World Food Crisis Looms. How Investors Can Help …
Your parents probably told you to eat your vegetables so you could grow up strong and healthy.
Well, if you give the same advice to your children and grandchildren, you might be wasting your time.
That’s because our farms are turning into fields of junk food.
Cutting-edge research indicates that fruits and vegetables may become less nutritious as carbon-dioxide (CO2) levels rise in the atmosphere.
Higher CO2 levels in the air strip our crops of key micronutrients that we need to survive, according to a new Politico story by Helena Bottemiller Evich.
And that is an opportunity for investors.
It is not supposed to be this way. Sunlight gives plants the energy to create food from water and CO2. The process is called photosynthesis.
Higher CO2 levels increase photosynthesis. And you’d think that would help plants grow faster and healthier.
Yet something’s wrong. Plants are packing in more carbohydrates, which squeezes out proteins and key minerals like iron and zinc.
The result is fields of junk food …
|These veggies may have been robbed of vital nutrients because excess CO2 has thrown their metabolisms out of whack.|
It’s a concept Irakli Loladze first learned in 1998 as Ph.D. student in Arizona.
The primary food of zooplankton is algae. Scientists were able to dramatically increase algae growth with light. The result was an abundance of food for the microscopic sea creatures.
Except, the zooplankton were still starving. While plentiful, the algae lacked the nutrients that could keep the hungry microorganisms alive.
Loladze, now a math professor at Bryan College in Lincoln, Neb., has spent the past two decades researching these rising CO2 levels and their impacts on plant life.
His view is apocalyptic. He told Politico:
“We are witnessing the greatest injection of carbohydrates into the biosphere in human history.”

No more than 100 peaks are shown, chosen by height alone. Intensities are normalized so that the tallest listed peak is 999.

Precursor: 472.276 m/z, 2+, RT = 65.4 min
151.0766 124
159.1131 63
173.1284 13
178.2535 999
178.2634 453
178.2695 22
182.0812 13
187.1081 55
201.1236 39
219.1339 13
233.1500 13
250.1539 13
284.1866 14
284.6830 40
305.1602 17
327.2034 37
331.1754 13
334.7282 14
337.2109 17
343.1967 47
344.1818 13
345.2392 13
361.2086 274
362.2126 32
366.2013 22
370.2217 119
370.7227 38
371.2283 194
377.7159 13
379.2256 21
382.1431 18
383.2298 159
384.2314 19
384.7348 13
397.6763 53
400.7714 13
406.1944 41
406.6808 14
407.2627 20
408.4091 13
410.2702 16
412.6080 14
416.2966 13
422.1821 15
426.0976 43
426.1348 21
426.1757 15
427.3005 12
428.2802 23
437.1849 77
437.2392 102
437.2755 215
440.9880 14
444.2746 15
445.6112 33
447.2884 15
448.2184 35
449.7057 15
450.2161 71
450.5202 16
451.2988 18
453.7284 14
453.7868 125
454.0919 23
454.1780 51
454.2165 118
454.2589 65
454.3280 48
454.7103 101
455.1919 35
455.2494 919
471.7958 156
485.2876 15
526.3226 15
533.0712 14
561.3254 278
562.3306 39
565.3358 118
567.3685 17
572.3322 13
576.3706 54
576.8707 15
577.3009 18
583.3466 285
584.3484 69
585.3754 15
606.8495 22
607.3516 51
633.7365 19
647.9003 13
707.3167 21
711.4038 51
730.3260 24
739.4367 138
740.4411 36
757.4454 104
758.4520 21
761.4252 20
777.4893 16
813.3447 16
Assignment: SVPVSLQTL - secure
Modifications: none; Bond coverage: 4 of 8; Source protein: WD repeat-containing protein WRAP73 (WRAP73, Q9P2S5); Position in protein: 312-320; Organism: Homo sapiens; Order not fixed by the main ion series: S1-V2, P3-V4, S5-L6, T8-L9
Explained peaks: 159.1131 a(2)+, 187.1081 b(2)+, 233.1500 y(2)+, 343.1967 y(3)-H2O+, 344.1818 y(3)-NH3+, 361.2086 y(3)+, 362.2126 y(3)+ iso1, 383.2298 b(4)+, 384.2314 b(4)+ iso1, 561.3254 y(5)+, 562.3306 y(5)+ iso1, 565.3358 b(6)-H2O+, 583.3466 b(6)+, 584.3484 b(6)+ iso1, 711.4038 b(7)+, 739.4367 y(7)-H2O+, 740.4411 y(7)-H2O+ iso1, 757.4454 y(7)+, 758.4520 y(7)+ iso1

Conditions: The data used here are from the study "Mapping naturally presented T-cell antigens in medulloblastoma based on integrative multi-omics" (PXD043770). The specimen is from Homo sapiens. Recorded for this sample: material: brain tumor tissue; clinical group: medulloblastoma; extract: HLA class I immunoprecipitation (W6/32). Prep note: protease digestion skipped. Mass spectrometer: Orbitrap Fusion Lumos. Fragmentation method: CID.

Lewis Ziska, a plant biologist, spends most of his day studying the nutritional effects of plant breeding for the U.S. Department of Agriculture.
As a wildflower, goldenrod has not changed much in 175 years. Its pollen is an important source of protein for bees.
But, Ziska found the protein content has been in steady decline since the Industrial Revolution. And bee populations are dwindling in lockstep. That’s because bees can’t survive if they don’t consume enough protein.
These discoveries indicate that overdosing the Earth on CO2 could deliver a fatal double-whammy to the human race …
One, humans could literally starve from eating food that has no nutrition. Two, bees could go extinct and our crops could die off because there are no bees to pollinate them.
For investors, this is opportunity.
It also helps that that this is the era of invention, the New Gilded Age.
The exponential progression of information technology, coupled with abundant capital and entrepreneurship, means anything is possible.
Add that to today’s ubiquitous, affordable access to supercomputers … plus advances in data analytics and modeling … and you have a recipe for new-level problem-solving.
Biotechnology companies are already on the case using CRISPR-Cas9 …
The gene-editing technique allows scientists to precisely edit an organism’s DNA, removing the bits that lead to unfavorable outcomes. This technology can even let scientists build life from scratch.
Organisms are constantly undergoing this process naturally. They evolve. It just takes time. Gene editing speeds the process — shaving off years, decades and, in some cases, millennia.
CRISPR-Cas9 has the potential to speed up new crop development by several orders of magnitude. And the process should be safe.
Agricultural technology companies are in the mix, too. Tractors use sophisticated tracking and self-driving systems. They have sensors to identify either pesky weeds or crops that need more water.
And everything is being networked so data can be crunched and methods perfected.
Related story: This Start-up is Planting the Seeds to Disrupt Farming for Good.
The environmental debate is a thorny subject. It has become politicized.
It’s hard enough to sustain momentum on discussions about climate-change, let alone begin discussion about what CO2 is doing to the food we eat. Yet, there is a growing body of evidence that our food supply is in peril.
There is a group of enterprising companies like Monsanto Co. (MON) and Deere & Co. (DE) that are rising to this challenge. Investors should begin getting acquainted with these firms, and many others, right now.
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